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July 08, 2005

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Publication Date: Friday, July 08, 2005

Kids dig digital music Kids dig digital music (July 08, 2005)

Computer composition takes off at CSMA summer school

By Katie Vaughn

An unusual sound overwhelmed a summer music camp at the Community School of Music and Arts: complete silence. Instead of blasting trumpets or pounding piano keys, the six young musicians at camp sat quietly at computer stations, using headphones to listen to the music they were digitally composing.

Their instructor, Joao Neves, had just explained how to use the computer and attached piano keyboard. The campers diligently tapped and clicked away, putting together short pieces of music and ignoring everything else around them.

"Now it's almost impossible to get their attention," Neves said.

Technology is being used to enhance music and arts education throughout the country, but perhaps the task is easiest in Silicon Valley, with leaders of the digital technology industry nearby to provide consultations, inspiration and venues for field trips. At CSMA, technology has been incorporated into the standard curriculum.

This summer marks the third in a row that the nonprofit arts education organization has provided digital classes. Students from age 9 to 19 can take weeklong digital arts and music classes and six-week courses for kids and adults on such topics as audio recording, sequencing, DJ skills and turntablism, Web design and animation.

During the school year, students in grades four and higher can attend similar weeks-long courses on various digital arts subjects, in addition to the traditional music classes and lessons CSMA offers. Additionally, the organization offers digital arts samplers in early September. The 2 1/2-hour classes cost $25 each, allowing students to try their hand at new art forms.

CSMA instructors have found that adult and younger students bring very different skill sets to digital arts classes. In general, they say, children are more computer literate than their older counterparts, who may have greater experience playing an instrument or knowledge of music theory. To get all students on the same page, all are required to take a free introductory class before beginning a course.

Daniel Wood, special music programs coordinator, said kids typically see a natural connection between technology and music more than older students.

"It's become a part of their vocabulary," he said.

The digital component of the classes attracts many children who normally wouldn't enroll in music or art courses. Others simply use technology to enhance their art- and music-making. Instructors at CSMA work to provide crossover between classes for students. For instance, a violinist may record his work at a lesson, then experiment with the sounds in a digital lab. He then may alter his playing at his next lesson to achieve an effect he liked in the studio. The process also could help him understand the underlying principles of music.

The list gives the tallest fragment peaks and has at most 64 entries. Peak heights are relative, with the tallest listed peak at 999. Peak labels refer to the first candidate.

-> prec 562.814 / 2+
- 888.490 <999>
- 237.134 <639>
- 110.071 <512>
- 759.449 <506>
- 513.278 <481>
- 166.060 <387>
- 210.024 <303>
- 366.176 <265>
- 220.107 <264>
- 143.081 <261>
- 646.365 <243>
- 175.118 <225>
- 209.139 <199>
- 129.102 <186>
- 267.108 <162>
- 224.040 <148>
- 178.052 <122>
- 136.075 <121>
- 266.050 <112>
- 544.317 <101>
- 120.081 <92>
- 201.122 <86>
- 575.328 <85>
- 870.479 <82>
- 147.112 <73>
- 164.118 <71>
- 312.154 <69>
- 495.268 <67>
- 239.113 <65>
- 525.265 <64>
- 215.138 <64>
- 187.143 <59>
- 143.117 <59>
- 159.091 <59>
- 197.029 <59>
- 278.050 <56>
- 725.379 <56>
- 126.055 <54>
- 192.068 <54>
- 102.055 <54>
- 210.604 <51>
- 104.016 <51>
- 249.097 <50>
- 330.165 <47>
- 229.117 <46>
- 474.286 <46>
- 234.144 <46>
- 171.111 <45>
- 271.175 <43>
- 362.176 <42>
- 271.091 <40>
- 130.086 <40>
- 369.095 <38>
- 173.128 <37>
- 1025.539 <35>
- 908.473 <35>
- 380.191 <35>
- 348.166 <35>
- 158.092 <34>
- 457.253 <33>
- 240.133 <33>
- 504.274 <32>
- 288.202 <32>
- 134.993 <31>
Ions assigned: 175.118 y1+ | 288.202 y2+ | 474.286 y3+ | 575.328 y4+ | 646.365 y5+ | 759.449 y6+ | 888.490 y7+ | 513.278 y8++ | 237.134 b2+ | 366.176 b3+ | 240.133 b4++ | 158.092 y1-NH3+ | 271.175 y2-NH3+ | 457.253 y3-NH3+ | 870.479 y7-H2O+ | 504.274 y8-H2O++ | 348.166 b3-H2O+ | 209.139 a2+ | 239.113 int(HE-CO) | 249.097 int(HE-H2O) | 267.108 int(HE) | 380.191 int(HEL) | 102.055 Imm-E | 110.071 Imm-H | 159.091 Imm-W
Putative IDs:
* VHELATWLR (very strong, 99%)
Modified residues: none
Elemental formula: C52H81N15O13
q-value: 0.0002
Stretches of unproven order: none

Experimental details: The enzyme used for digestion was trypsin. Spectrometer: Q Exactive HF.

"Once they become better listeners, they become better in their theory classes," Wood said.

But while students see the need for today's artists and musicians to be computer savvy, Wood said teachers are careful to keep the focus on learning the basics and excelling at the craft, using technology as one of many tools.

"The only downside of technology is it's easy to create a product without understanding the art behind it," Wood said.

It's easy to understand why students might be anxious to use the technology instead of practicing scales or perspective drawing. Certainly the presence of iPods and Pixar animation, not to mention the special effects in the "Star Wars" movies, have kids excited about technology. And many students enjoy learning how the songs they hear on the radio are made.

Another reason digital classes have become popular, Wood said, is that the art forms don't carry hundreds of years of history with them. Kids get to make the music their parents never did and create animated forms no one has ever imagined. And with more experimental media, there are no rigid rules to follow, no rights and wrongs to keep in mind.

"There's no tradition saying you have to do it this way," Wood said. "It's digital freedom."

E-mail Katie Vaughn at [email protected]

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